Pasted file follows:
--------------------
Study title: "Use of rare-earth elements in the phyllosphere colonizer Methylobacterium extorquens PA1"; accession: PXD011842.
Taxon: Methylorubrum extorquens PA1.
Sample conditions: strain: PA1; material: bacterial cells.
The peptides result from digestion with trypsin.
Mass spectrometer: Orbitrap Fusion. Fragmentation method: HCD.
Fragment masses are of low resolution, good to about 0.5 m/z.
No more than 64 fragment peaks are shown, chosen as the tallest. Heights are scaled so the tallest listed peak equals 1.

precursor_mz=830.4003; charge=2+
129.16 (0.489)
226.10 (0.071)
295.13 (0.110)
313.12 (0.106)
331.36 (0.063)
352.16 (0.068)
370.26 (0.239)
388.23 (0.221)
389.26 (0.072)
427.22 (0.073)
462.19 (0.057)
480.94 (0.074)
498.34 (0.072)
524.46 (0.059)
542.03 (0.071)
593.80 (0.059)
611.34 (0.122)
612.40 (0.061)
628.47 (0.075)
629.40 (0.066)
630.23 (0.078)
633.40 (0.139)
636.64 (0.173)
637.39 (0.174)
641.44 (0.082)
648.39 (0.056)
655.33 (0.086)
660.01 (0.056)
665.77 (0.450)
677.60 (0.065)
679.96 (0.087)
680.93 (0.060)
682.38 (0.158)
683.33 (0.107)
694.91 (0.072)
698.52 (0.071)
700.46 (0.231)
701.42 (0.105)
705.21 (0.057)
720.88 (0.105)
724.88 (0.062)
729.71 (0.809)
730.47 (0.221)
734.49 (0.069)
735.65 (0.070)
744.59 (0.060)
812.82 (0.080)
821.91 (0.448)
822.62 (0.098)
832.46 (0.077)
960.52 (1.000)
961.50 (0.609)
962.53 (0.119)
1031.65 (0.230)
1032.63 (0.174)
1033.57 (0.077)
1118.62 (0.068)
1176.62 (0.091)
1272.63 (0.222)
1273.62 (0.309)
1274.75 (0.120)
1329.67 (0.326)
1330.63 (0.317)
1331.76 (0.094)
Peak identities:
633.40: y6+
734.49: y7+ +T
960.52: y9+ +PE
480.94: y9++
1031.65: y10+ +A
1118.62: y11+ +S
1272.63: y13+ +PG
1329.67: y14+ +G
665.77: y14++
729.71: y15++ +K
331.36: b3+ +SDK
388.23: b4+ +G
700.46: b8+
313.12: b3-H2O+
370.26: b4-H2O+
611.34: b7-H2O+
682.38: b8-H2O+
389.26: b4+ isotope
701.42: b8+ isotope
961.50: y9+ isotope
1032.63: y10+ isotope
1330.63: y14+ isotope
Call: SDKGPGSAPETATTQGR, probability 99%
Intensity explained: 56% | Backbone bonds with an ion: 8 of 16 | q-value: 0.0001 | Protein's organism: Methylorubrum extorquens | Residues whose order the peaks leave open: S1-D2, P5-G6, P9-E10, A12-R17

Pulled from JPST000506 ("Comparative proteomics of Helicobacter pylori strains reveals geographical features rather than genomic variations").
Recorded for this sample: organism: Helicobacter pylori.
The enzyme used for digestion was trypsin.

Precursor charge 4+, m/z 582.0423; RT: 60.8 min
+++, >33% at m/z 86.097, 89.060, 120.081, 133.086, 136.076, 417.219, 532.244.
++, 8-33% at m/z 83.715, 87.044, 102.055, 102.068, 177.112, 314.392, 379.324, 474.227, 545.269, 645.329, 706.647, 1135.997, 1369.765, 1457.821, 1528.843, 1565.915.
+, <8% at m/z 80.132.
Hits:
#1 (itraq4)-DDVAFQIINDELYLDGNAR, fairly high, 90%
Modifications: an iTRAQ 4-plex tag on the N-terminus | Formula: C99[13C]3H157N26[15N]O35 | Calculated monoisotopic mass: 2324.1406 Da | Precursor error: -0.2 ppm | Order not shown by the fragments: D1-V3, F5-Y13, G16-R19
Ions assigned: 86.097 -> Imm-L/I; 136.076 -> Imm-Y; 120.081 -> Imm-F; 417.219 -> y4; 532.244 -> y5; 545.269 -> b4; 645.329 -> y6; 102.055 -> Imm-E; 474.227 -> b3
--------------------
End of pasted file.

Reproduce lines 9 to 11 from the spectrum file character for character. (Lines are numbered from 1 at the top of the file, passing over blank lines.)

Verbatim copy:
129.16 (0.489)
226.10 (0.071)
295.13 (0.110)